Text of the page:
June is Caribbean American Heritage (CAH) Month! Throughout the month (and beyond), we honor the millions of Caribbean Americans that strengthen our country through their traditions, languages, and values. Furthermore, we commemorate the rich, vibrant culture of the Caribbean American people and their invaluable additions to our nation.
CAH Month is a perfect opportunity to educate ourselves on the history and legacies of the Caribbean American people. We assembled a collection of books both by and about Caribbean Americans for all ages. Let’s celebrate Caribbean American Heritage Month together!
Grandma’s Records by Eric Velasquez
From Scholastic: Every summer, Eric goes to live with his grandmother in El Barrio (Spanish Harlem) while his parents work. Grandma fills her apartment with the blaring horns and conga drums of Bomba y Plena, salsa, and merengue. She grew up with this music in Puerto Rico. As a result, Eric sees Grandma in a new light during a concert.
Island in the Sun by Harry Belafonte
From Amazon: Six Haitian children awaken before dawn each morning to run barefoot to school. Their journey that is complemented by the sounds of nature and the bright morning sun, in a rhythmic ABC story.
Callaloo: A Jazz Folktale by Marjuan Canady
From Goodreads: Winston goes to Brooklyn, New York to get ingredients for his Aunt’s callaloo dinner. During his journey, Winston is magically transported to Tobago. There, he encounters the mythical folkloric characters that roam the island. Consequently, Winston’s fears and fantasies fuse together as the reality of his situation becomes dire. As a result, he must find his way out of this haunting paradise or risk being lost forever.
The Jumbies by Tracy Baptiste
From Barnes & Noble: Corinne La Mer claims she is not afraid of anything, including jumbies. Parents make up these tricksters to frighten their children. But, one night Corinne chases an agouti all the way into the forbidden forest. They couldn’t belong to a jumbie. Or could they?
Behind the Mountains by Edwidge Danticat
From the Zinn Education Project: It is election time in Haiti. Bombs are going off in the capital city of Port-au-Prince. Celiane Esperance and her mother escape a near-death experience during a visit from her rural hometown. Consequently Celiane looks at her country with new eyes. But, Celiane gains a fresh resolve to be reunited with her father in New York.
Hurricane Child by Kacen Callender
From the ADL: Being born during a hurricane is unlucky. Twelve-year-old Caroline, who lives on Water Island in the U.S. Virgin Islands, has had her share of bad luck lately. However, when a new student arrives, Caroline believes her luck is turning around. Kalinda soon becomes Caroline’s first friend. Together, the two girls must brave their own feelings of friendship—and love.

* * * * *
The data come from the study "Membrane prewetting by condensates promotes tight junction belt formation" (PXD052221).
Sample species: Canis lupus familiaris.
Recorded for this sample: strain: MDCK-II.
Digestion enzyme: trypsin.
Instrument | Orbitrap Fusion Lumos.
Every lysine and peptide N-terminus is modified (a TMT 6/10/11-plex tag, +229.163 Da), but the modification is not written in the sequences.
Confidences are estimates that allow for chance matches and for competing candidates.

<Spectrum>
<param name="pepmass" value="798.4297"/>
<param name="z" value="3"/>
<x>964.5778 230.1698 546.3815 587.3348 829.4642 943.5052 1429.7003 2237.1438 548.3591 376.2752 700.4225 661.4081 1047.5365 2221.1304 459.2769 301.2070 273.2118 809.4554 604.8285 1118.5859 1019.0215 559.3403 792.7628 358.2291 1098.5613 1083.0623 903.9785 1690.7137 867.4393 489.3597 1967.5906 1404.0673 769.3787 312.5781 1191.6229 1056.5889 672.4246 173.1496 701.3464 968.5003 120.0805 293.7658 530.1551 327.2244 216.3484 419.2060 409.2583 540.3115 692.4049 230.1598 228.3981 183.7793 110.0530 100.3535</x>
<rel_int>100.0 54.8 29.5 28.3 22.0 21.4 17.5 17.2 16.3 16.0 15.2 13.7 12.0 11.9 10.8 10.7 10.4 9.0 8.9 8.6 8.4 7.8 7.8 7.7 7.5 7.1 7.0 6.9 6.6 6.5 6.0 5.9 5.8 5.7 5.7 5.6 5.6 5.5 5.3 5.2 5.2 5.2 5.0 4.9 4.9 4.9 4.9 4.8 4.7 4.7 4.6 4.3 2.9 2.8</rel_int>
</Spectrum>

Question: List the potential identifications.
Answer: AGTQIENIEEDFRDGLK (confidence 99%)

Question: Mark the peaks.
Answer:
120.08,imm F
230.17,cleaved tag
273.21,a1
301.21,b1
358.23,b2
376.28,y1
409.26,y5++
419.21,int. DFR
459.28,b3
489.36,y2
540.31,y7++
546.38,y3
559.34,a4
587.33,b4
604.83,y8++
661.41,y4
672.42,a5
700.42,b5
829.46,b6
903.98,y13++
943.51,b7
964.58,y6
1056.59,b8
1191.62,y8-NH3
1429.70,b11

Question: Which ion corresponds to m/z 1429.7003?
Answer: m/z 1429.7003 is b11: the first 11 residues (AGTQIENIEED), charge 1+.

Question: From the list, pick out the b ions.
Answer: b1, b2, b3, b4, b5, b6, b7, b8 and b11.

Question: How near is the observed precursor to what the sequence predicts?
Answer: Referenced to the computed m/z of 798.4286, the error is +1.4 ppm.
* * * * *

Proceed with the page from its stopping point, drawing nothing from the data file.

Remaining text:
Black Cake: A Novel by Charmaine Wilkerson
From Penguin Random House: In present-day California, Eleanor Bennett’s death leaves behind a puzzling inheritance for her two children, Byron and Benny: a black cake. It (the black cake) is from a family recipe with a long history. a voice recording. In a voice recording she left to her kids, Eleanor shares a story about a young swimmer who escapes her island home.
90 Miles to Havana by Enrique Flores-Galbis
From Macmillan Publishers: Julian’s parents make the heartbreaking decision to send him and his two brothers away from Cuba to Miami via the Pedro Pan operation Consequently, the boys are thrust into a new world. A world where bullies run rampant and it is not always clear how best to protect themselves.
The Girl with the Hazel Eyes by Callie Browning
From Amazon: Susan Taylor was exiled from Barbados for her famous whistle-blowing novel, The Unspeakable Truth. Almost fifty years later, she contacts a young writer named Lia Davis to pen her biography. As Lia starts to unravel the reclusive author’s life, she realizes that some things just don’t add up. Susan has been hiding a massive secret for decades and Lia is determined to find out what it is.
Punching the Air by Ibi Zoboi
From Goodreads: Amal Shahid is an artist and a poet. However, people in his diverse art school view Amal as disruptive and unmotivated. Then one fateful night, an altercation in a gentrifying neighborhood escalates into tragedy. Suddenly, at just sixteen years old, Amal’s bright future is upended: he is convicted of a crime he did not commit. As a result, despair and rage fill his heart. Amal turns to the refuge of his words, his art.
Do you have a favorite tale to read during Caribbean American Heritage Month? Send them to firstname.lastname@example.org! We will add them to a future list! For more book recommendations and stories, check out our blog!